An anecdotal increase in C. perfringens outbreaks was observed in the North East of England during 2012–2014. We describe findings of investigations in order to further understanding of the epidemiology of these outbreaks and inform control measures. All culture-positive (>105 c.f.u./g) outbreaks reported to the North East Health Protection Team from 1 January 2012 to 31 December 2014 were included. Epidemiological (attack rate, symptom profile and positive associations with a suspected vehicle of infection), environmental (deficiencies in food preparation or hygiene practices and suspected vehicle of infection) and microbiological investigations are described. Forty-six outbreaks were included (83% reported from care homes). Enterotoxin (cpe) gene-bearer C. perfringens were detected by PCR in 20/46 (43%) and enterotoxin (by ELISA) and/or enterotoxigenic faecal/food isolates with indistinguishable molecular profiles in 12/46 (26%) outbreaks. Concerns about temperature control of foods were documented in 20/46 (43%) outbreaks. A suspected vehicle of infection was documented in 21/46 (46%) of outbreaks (meat-containing vehicle in 20/21). In 15/21 (71%) identification of the suspected vehicle was based on descriptive evidence alone, in 5/21 (24%) with supporting evidence from an epidemiological study and in 2/21 (10%) with supporting microbiological evidence. C. perfringens-associated illness is preventable and although identification of foodborne outbreaks is challenging, a risk mitigation approach should be taken, particularly in vulnerable populations such as care homes for the elderly.
It is widely accepted that people with mental illness have increased risk of cardiometabolic complications such as obesity and type 2 diabetes mellitus. What is less well known is that individuals with diabetes have an increased risk of brain health complications including depression, cognitive impairment and dementia. These conditions can adversely influence disease self-management and further increase risk of other diabetes complications.
The aim of this paper is to highlight the increased risk of brain health complications in populations with diabetes in order to promote awareness of such complications among healthcare professionals and encourage timely intervention.
An overview of the prevalence and potential mechanisms linking depression and cognitive impairment with diabetes as well as implications for detection, management and brain health protection, based on a narrative review of the literature.
Early detection and effective management of depression and cognitive impairment among individuals with diabetes has the potential to minimise adverse health outcomes. In order to promote screening healthcare professionals caring for individuals with diabetes in all settings must be aware of the increased risk of brain health complications in this vulnerable population.
To characterize health professional schools by their vaccination policies for acceptable forms of evidence of immunity and exemptions permitted.
Data were collected between September 2011 and April 2012 using an Internet-based survey e-mailed to selected types of accredited health professional programs. Schools were identified through accrediting associations for each type of health professional program. Analysis was limited to schools requiring ≥1 vaccine recommended by the Advisory Committee on Immunization Practices (ACIP): measles, mumps, rubella, hepatitis B, varicella, pertussis, and influenza. Weighted bivariate frequencies were generated using SAS 9.3.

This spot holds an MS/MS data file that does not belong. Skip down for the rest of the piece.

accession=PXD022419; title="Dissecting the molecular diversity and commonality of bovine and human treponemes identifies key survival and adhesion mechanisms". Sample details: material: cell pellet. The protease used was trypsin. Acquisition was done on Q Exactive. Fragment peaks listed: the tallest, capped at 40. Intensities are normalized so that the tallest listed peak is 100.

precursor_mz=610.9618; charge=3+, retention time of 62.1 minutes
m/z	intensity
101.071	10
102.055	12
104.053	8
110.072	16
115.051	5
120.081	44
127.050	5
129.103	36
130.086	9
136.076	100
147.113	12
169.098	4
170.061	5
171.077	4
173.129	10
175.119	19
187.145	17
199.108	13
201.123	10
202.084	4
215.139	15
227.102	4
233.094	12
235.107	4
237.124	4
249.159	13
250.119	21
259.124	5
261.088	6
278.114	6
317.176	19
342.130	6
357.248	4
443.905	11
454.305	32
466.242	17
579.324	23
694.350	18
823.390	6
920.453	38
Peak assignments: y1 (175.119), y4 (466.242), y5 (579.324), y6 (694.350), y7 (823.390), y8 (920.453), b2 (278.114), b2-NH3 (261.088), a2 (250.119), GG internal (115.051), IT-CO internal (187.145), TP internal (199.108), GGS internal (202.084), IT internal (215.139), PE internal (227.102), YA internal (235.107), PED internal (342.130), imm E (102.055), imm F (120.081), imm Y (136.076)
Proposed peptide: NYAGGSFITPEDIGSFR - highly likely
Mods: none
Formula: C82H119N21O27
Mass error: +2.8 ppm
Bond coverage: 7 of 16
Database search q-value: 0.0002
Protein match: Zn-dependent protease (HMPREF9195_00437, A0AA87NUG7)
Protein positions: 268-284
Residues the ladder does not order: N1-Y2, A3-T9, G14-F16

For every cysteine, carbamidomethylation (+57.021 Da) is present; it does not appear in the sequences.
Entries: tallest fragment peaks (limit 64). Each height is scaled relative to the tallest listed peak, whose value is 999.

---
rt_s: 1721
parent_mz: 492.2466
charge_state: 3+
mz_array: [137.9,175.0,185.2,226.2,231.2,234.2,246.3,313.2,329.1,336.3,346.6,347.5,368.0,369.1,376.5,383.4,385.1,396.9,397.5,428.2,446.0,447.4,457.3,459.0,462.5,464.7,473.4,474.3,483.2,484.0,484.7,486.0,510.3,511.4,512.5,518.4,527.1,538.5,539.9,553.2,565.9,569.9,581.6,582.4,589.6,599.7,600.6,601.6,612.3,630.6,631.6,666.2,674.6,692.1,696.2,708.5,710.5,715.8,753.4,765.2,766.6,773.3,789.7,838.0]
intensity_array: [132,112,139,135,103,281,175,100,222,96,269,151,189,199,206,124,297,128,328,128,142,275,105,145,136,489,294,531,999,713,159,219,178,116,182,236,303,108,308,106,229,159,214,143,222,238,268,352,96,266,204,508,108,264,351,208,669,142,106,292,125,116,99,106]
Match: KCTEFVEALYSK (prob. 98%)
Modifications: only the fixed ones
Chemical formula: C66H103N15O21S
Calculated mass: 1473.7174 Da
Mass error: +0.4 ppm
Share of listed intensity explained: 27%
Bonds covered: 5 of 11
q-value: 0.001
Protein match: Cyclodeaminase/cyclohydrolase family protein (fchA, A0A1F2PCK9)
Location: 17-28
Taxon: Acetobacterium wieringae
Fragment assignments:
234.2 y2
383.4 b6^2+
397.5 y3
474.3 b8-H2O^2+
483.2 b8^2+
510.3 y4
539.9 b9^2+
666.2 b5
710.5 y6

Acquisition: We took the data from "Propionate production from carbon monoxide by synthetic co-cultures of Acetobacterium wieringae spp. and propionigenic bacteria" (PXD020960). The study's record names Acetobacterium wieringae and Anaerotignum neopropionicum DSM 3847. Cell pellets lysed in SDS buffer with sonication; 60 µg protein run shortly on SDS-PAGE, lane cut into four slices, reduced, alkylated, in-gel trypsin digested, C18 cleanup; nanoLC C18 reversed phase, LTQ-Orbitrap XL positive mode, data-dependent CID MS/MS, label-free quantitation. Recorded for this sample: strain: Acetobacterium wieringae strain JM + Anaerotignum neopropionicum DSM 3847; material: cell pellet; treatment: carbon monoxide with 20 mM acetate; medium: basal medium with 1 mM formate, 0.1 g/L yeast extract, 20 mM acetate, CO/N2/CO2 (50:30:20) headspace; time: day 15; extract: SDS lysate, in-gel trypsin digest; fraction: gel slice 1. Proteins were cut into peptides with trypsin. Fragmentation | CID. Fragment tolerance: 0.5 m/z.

Of 2,775 schools surveyed, 75% (n=2,077) responded; of responding schools, 93% (1947) required ≥1 ACIP-recommended vaccination. The proportion of schools accepting ≥1 non–ACIP-recommended form of evidence of immunity varied by vaccine: 42% for pertussis, 37% for influenza, 30% for rubella, 22% for hepatitis B, 18% for varicella, and 9% for measles and mumps. Among schools with ≥1 vaccination requirement, medical exemptions were permitted for ≥1 vaccine by 75% of schools; 54% permitted religious exemptions; 35% permitted personal belief exemptions; 58% permitted any nonmedical exemption.
Many schools accept non–ACIP-recommended forms of evidence of immunity which could lead some students to believe they are protected from vaccine preventable diseases when they may be susceptible. Additional efforts are needed to better educate school officials about current ACIP recommendations for acceptable forms of evidence of immunity so school policies can be revised as needed.
This study investigates the relative contribution of genetic and environmental factors to the stability of obsessive-compulsive (OC) symptoms in an adult population-based sample. We collected data from twin pairs and their siblings, using the Padua Inventory Revised Abbreviated, from the population-based Netherlands Twin Register (NTR) in 2002 (n = 10.134) and 2008 (n = 15.720). Multivariate twin analyses were used to estimate the stability of OC symptoms as a function of genetic and environmental components. OC symptoms were found to be highly stable, with a longitudinal phenotypic correlation of 0.63. Longitudinal broad sense heritability was found to be 56.0%. Longitudinal correlations for genetic (r = 0.58 for additive, r = 1 for non-additive genetic factors) and non-shared environment (r = 0.46) reflected stable effects, indicating that both genes and environment are influencing the stability of OC symptoms in adults. For the first time, evidence is reported for non-additive genetic effects on the stability of OC symptoms. In conclusion, this study showed that OC symptoms are highly stable across time in adults, and that genetic effects contribute mostly to this stability, both in an additive and non-additive way, besides non-shared environmental factors. These data are informative with respect to adult sample selection for future genetic studies, and suggest that gene–gene interaction studies are needed to further understand the dominance effect found in this study.